when the winter came
the toys you fetched
were used for indoor play

making fetch
with those or any toys
a thing of the distant past

for when spring came
and we frolicked outside
you lost interest in the game

you ran around wanting me
to chase and fight for the toy
instead of you coming and dropping

eventually you returned and
acted as if you’d never release
no matter how hard I pleaded

even treats were of little use
so now we play a variation
I call “fetch and fun”

nowadays after I throw
a new red rubber ball
you run around awhile

ultimately coming to me
dropping to the ground and
releasing the ball to receive a treat

we’ve trained one another
to give in to each other and
enjoy the company we have to offer

I promise to try and remember
this simple life’s lesson
how satisfying compromise can be

I’ve never heard of a game called “fetch and fun,” and I bet neither have you. Regardless, the point I think James wanted to make with this poem was the art of compromise. It was not an easy lesson for me to teach, but James is, sometimes, a fast learner. It only took him that first spring outing to catch on.

The one thing I do wish is that he would have brought the ball inside. I mean, he wouldn’t even let Ron bring it indoors. I suppose that was because I was nearly my full size, and I would be like an elephant gallivanting around with a red ball in my mouth. He knows I will do anything to keep it away from Ron and him.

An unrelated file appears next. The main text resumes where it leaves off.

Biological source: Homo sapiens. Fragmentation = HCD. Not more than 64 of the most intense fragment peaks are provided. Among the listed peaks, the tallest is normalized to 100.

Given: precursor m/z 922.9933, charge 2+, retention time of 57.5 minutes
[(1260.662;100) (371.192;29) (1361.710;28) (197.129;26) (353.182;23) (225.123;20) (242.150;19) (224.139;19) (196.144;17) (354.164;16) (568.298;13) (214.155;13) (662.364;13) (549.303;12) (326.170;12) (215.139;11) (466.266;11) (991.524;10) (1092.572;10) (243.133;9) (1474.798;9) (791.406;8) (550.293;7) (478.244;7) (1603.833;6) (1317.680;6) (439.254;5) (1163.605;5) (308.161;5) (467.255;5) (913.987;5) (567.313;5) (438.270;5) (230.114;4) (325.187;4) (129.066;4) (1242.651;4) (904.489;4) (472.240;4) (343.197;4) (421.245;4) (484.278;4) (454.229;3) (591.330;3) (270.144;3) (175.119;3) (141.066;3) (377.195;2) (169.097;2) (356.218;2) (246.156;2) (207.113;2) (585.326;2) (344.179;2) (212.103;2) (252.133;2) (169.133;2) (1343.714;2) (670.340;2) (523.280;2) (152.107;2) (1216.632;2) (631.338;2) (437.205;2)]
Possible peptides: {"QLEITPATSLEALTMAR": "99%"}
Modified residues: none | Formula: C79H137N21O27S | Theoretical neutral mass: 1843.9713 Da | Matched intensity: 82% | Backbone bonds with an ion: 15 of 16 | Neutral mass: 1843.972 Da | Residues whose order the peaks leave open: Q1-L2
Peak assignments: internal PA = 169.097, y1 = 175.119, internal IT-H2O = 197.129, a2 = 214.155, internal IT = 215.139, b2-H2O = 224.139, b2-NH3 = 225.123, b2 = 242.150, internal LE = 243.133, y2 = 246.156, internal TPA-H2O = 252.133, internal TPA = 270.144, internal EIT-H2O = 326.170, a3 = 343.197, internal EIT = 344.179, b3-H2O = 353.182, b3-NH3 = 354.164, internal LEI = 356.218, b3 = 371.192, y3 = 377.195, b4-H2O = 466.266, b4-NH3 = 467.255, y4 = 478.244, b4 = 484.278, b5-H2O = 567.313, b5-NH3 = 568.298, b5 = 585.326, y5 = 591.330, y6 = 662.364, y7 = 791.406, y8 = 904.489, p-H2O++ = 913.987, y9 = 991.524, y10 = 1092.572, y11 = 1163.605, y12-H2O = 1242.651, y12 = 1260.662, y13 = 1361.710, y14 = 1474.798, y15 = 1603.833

On the occasions we still play with the ball outside. When we do I have a blast. James no longer yells at me to bring it to him. He does, from time-to-time, ask me to drop it. What does he think I am – stupid? (Oh, that got me laughing again.) Actually, I allow James to get the ball every now and then because he always throws it. I have to admit, it is fun running after it. Maybe I should bring it back to him and drop it so I can run after it again. Nah. Not going to happen.

If you will, let us know what you think about my first year and the poems James wrote in the comment section below. I always like to hear from you, so please feel free to leave me a note about this or anything else that’s on your mind.

I hope you’ll come back in two weeks and hear about my discovery of ants. While I was growing nearly to my full size, these tiny specs never grew a fraction. Think about that.

Until next time,
Sir Oliver of Skygate Farm (you can call me Ollie)

PS: Please note that James never tried to get me to fetch a tennis ball. For that, I thank him. (Score, a delicious treat!)


Paw Prints courtesy of
All photos © James Stack 2018 unless otherwise indicated